He argued that two major reforms are needed to tackle it:

First, the duties of the states sending migrant labourers towards their workers. A significant number of workers from India went to Qatar, out of which several died. He believed that the Indian state has not done enough to protect their labours abroad. He raised a few pertinent questions for the Indian state. The Indian government should have been cognizant of its obligations and duties when a significant workforce has gone to work in Western Asian nations. Further, it should have taken the necessary steps to protect its citizens. He noted that the Indian media has been pretty hyperbolic about India on the road to becoming a superpower but does that hold, given that it has not even sufficiently protected the interests of its workers? It would have a detrimental impact on the global standing of the country.

Professor Bhattacharjee further underlined that, currently, there is no particular legislation on the rights of migrant labourers working outside India. However, there are a few legislations controlling and regulating the contractors working inside and outside the territory of the country such as the Employment Compensation Act, of 1923. While framing the laws, the Indian legislature can infer the duties and responsibilities of the government from the Constitution or the example prevalent globally. For instance, the United States has a concept of Alien Tort Crime that increases the jurisdiction of the US courts in cases concerning violation of International Public Laws. Similarly, based on Article 41 of the Indian Constitution on the right-to-work principle, one can argue that the state has to protect and preserve the right to work of the labourers inside and outside the territory of the country.  He remarked that the likelihood of these changes is dim but does not dissuade us from arguing for them.

Second, there are a series of other equally important questions that must be answered about how these sporting organizations can be held accountable. According to him, sports law has mostly dealt with this on the principle of autonomy, of ensuring sports organizations can make their own rules and regulations and function independently. But can that allow such organizations to use it as a shield for impunity, and can this defend the higher values of sporting? The International Olympic Committee, as well as FIFA’s actions, have been highly questionable concerning the same.  According to him, with Russia in 2018, Qatar in 2022, and now talks of Saudi Arabia being given the right to hold the World Cup in 2030, the question is highly relevant. While looking at these broader questions, he insisted that FIFA-like sporting bodies ought to be more accountable and transparent in their functioning concerning international laws and human rights violations.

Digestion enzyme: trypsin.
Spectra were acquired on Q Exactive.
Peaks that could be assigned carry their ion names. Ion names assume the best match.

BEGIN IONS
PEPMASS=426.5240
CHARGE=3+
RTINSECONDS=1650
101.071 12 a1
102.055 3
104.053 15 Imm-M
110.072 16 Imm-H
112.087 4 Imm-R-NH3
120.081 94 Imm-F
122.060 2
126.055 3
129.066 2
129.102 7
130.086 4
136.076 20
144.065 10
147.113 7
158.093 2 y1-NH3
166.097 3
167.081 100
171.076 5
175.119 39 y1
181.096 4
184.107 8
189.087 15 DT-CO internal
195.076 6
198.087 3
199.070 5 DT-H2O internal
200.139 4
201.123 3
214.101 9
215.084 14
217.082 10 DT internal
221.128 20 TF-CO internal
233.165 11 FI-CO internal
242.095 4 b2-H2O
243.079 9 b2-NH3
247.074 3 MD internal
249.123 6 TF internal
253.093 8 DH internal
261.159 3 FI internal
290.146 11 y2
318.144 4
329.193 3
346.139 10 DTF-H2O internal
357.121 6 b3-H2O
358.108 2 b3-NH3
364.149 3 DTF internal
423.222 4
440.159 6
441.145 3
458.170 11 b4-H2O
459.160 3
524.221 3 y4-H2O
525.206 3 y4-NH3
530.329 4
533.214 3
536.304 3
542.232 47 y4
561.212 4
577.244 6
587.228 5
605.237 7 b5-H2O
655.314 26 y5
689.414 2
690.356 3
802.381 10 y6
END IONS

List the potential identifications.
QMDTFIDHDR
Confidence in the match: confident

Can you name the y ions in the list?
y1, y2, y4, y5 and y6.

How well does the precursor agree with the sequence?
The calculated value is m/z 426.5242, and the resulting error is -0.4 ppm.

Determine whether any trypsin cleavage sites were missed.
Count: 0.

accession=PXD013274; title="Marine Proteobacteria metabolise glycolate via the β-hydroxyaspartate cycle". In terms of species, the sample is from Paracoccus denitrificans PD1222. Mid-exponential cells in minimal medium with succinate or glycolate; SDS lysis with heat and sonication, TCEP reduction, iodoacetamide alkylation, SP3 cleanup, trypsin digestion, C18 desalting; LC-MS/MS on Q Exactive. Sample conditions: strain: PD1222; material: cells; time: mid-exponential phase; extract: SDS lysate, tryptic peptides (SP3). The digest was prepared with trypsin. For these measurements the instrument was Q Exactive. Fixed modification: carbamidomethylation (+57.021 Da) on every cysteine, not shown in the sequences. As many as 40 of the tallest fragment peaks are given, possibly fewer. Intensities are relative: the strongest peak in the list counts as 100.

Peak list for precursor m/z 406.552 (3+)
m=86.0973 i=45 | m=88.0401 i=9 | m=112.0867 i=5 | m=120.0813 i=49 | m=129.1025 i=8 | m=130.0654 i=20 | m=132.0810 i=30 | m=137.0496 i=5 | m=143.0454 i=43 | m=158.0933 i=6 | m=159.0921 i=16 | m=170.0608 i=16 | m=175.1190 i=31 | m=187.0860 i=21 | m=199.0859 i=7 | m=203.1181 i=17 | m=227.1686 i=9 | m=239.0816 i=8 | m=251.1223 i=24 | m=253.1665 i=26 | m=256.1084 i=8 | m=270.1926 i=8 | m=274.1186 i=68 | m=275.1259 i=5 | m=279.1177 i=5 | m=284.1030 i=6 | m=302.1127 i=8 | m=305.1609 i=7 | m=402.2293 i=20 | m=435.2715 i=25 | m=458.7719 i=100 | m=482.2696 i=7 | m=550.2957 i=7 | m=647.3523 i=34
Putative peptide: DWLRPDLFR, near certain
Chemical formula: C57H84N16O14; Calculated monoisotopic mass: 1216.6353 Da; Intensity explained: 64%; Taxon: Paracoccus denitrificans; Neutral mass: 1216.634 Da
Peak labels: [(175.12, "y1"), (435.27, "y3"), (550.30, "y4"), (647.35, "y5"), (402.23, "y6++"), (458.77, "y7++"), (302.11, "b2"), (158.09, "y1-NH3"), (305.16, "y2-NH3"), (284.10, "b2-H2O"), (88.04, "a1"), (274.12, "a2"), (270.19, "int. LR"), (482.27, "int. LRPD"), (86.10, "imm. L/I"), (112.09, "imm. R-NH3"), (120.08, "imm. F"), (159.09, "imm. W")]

While noting the failure of regulation of sports authority in India, he reflected on the failure of the ‘Supreme Court’s intervention in reforming BCCI.’ However, he remarked that just because Supreme Court intervention hasn’t worked in the case of BCCI, it doesn’t necessarily mean that regulation cannot be brought into the functioning of sports authorities. One needs to broaden its horizon and look beyond cricket, where the regulatory framework adopting the principle of natural justice is working successfully. He claimed that although these changes are slow to come forth, they are transformative in their field. He substantiated the case for regulation through the distribution of broadcasting rights of sporting events in Europe which were successfully regularised by the ‘European court upholding the principles of competition law.’